Yeah, yeah, yeah, we’ve all heard that “rock is dead.” But if we are to believe its original edict of living fast, dying young, and leaving a good-looking corpse, then rock is still very much sitting pretty, mainlining a bottomless supply of embalming fluid. For all the perpetual hand-wringing over rock’s health status—Is it still relevant to anyone under the age of 35? Will we ever see another Nirvana? Do The 1975 and Twenty One Pilots count?—each year yields bountiful evidence that there’s really nothing to worry about. If dominant pop-cultural trends are waves crashing onto a beach, then rock ’n’ roll is the sand—a vast mosaic comprising infinite grains of different shades and shapes. Though it may not be able to compete with the wave for sheer attention-seizing impact, it ain’t going anywhere anytime soon.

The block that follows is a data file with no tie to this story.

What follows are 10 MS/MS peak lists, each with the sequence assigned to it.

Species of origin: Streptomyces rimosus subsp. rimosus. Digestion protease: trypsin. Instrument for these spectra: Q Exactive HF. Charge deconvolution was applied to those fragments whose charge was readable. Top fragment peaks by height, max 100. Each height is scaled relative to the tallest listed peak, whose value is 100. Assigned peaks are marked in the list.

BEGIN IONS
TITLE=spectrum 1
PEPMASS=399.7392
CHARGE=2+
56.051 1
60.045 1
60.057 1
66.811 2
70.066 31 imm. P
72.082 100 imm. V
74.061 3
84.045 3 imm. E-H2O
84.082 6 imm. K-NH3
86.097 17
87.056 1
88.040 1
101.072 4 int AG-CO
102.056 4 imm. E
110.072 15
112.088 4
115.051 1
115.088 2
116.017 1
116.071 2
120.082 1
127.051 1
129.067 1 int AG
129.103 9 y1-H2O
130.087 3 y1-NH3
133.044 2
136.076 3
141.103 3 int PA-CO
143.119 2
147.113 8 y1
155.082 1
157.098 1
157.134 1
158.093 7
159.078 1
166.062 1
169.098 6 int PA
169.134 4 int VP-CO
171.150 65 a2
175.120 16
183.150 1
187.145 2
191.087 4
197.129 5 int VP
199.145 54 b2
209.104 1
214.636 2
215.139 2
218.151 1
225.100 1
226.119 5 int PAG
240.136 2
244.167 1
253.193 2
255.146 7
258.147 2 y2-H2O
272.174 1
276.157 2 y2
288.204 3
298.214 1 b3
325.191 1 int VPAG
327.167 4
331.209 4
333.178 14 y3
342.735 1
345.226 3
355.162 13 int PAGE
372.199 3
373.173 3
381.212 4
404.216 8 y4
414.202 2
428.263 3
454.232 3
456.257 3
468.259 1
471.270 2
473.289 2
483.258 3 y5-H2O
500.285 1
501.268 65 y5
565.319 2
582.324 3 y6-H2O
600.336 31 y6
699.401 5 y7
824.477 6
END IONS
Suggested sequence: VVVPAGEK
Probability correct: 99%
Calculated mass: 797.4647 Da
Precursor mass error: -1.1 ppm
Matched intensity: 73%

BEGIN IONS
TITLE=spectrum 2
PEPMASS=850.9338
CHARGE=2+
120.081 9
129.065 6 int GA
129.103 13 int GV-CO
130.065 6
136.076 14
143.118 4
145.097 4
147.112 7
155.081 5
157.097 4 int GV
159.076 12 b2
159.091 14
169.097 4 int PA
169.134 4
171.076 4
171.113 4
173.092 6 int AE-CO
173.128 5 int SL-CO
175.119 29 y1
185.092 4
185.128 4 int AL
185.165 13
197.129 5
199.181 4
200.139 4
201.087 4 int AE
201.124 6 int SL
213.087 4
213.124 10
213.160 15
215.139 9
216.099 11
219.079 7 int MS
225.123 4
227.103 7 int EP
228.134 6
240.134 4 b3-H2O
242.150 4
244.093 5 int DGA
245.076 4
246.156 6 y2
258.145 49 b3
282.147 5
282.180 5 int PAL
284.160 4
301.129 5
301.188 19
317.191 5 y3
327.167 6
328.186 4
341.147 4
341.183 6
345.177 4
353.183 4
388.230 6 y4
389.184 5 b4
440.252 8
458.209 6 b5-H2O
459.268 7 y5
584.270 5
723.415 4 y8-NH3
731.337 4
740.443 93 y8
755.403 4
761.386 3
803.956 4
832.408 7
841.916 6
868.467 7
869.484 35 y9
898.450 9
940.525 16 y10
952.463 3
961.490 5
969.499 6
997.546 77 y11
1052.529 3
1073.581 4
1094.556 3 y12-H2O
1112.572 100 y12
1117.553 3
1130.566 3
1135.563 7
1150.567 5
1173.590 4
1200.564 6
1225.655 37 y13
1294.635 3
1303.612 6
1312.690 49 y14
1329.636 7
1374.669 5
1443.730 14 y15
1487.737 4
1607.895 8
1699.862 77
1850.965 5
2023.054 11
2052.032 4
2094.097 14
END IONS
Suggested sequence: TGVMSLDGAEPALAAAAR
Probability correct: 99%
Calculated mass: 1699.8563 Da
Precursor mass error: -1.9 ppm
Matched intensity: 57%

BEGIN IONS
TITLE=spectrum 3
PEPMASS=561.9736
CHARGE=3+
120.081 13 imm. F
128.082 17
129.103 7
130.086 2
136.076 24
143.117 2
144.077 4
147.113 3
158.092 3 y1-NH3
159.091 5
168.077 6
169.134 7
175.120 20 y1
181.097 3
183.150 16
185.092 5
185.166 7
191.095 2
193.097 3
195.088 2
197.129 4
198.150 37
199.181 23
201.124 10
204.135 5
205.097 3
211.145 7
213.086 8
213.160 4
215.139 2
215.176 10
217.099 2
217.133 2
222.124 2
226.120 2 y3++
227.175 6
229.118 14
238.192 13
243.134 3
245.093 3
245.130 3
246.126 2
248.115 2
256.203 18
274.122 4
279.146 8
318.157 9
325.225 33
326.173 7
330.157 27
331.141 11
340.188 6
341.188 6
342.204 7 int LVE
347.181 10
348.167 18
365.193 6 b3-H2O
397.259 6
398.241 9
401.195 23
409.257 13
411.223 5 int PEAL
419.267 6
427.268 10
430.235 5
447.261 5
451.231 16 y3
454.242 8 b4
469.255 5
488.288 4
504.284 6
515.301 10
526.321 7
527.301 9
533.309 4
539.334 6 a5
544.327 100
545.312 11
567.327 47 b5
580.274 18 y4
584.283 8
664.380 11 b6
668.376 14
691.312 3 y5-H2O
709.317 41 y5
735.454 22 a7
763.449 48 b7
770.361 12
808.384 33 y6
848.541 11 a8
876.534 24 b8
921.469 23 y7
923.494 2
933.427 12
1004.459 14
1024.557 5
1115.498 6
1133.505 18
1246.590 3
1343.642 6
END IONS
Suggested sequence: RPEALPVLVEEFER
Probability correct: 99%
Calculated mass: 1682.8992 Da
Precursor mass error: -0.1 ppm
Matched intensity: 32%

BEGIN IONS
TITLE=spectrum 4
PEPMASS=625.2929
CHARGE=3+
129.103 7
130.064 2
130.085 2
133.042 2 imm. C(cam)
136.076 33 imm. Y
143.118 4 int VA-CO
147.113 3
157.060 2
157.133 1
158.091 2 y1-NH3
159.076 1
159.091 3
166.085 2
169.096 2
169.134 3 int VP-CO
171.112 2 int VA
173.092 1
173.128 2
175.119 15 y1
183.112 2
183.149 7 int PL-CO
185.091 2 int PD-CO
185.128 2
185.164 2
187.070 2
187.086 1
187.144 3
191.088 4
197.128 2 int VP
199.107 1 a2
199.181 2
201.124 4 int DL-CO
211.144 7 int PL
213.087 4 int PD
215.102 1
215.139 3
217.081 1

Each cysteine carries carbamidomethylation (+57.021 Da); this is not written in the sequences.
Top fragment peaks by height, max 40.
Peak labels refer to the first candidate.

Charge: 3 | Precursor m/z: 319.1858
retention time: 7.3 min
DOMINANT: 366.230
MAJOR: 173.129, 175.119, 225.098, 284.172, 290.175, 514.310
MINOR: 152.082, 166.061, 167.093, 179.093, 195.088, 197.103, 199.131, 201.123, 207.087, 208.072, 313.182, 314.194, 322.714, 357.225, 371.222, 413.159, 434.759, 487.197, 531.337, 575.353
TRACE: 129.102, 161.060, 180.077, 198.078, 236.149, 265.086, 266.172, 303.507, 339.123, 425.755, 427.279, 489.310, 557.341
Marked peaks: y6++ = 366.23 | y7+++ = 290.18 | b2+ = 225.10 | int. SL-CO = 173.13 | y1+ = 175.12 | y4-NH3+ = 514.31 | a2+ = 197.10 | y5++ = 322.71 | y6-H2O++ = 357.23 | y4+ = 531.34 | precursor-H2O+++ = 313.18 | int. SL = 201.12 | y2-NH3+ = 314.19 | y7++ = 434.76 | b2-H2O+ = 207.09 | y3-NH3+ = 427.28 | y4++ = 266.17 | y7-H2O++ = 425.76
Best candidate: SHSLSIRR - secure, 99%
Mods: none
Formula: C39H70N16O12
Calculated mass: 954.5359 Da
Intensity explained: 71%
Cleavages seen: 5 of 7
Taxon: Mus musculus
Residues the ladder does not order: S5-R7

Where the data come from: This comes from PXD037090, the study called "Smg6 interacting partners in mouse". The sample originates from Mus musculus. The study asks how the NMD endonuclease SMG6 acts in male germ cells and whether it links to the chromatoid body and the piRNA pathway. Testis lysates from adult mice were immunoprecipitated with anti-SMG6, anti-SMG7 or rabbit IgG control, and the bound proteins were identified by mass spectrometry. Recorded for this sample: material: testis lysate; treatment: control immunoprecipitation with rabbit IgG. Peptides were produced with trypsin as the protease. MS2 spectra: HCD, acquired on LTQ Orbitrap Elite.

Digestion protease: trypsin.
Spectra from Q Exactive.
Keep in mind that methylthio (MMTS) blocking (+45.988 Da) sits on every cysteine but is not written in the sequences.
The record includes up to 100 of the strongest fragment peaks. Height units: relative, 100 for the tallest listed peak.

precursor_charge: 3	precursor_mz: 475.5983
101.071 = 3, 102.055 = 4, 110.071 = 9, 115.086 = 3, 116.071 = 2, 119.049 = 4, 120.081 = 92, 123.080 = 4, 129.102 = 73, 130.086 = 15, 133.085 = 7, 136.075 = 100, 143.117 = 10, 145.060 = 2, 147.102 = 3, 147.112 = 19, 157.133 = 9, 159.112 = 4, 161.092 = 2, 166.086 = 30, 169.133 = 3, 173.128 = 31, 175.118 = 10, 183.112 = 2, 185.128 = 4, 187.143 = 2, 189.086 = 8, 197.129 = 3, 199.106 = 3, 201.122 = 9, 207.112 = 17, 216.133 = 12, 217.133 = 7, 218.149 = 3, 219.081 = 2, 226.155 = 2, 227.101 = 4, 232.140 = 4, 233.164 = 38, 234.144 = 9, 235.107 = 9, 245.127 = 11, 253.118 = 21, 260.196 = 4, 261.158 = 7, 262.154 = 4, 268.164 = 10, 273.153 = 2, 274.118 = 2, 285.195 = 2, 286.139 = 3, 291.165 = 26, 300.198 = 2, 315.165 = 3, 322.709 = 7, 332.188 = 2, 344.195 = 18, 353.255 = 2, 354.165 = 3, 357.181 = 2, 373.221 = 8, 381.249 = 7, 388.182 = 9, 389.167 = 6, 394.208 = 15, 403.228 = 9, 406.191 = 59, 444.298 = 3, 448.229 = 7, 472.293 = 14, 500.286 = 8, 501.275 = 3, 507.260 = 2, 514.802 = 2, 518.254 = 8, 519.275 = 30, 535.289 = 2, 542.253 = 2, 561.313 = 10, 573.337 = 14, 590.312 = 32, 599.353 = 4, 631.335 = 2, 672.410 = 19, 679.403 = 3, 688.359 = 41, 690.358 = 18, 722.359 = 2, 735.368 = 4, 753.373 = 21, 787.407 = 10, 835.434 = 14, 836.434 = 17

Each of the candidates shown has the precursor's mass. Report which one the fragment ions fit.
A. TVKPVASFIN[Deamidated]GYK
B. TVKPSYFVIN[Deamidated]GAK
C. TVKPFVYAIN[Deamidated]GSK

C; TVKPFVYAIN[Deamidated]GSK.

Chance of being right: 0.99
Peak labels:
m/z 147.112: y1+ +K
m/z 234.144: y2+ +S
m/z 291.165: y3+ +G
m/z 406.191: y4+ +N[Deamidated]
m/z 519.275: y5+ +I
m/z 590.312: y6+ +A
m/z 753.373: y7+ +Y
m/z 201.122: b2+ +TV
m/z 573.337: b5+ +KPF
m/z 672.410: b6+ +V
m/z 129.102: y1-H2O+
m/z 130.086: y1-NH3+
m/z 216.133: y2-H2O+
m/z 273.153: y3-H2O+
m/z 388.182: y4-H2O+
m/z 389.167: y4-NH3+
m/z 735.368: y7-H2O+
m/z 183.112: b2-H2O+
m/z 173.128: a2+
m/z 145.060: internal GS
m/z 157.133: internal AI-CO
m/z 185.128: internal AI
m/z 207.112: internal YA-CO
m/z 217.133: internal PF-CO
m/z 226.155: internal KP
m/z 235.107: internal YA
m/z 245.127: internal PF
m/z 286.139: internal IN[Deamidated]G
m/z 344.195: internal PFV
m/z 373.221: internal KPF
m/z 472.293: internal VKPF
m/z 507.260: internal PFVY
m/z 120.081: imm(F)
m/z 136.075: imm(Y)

But whereas many of the 2019 Best Rock Albums lists embrace a more liberal definition of the genre that encompasses the brittle serenades of Big Thief, the avant-yacht rock of Bon Iver, and the ambient symphonies of Nick Cave on his latest, our survey takes a more brutally reductionist tack—here, we celebrate all things noisy and/or nasty. The songs on this year-end survey span garage rock (The Schizophonics), post-punk (FONTAINES D.C.), arena-ready alt-rock (Chastity), psych (Mdou Moctar), power pop (Young Guv), post-hardcore (Fury), unruly emo (PUP), cacophonous protest music (Brittany Howard), scrappy jangle (Kiwi jr.), avant-garde dissonance (Kim Gordon), drum-machined minimalism (Sleaford Mods), and whatever the fuck you want to call black midi, but they all reinforce the idea of rock as not so much a guitar/bass/drums-driven sound as an anxious, agitated attitude and bone-shaking physical sensation.
Photo Credit: Daniel Topete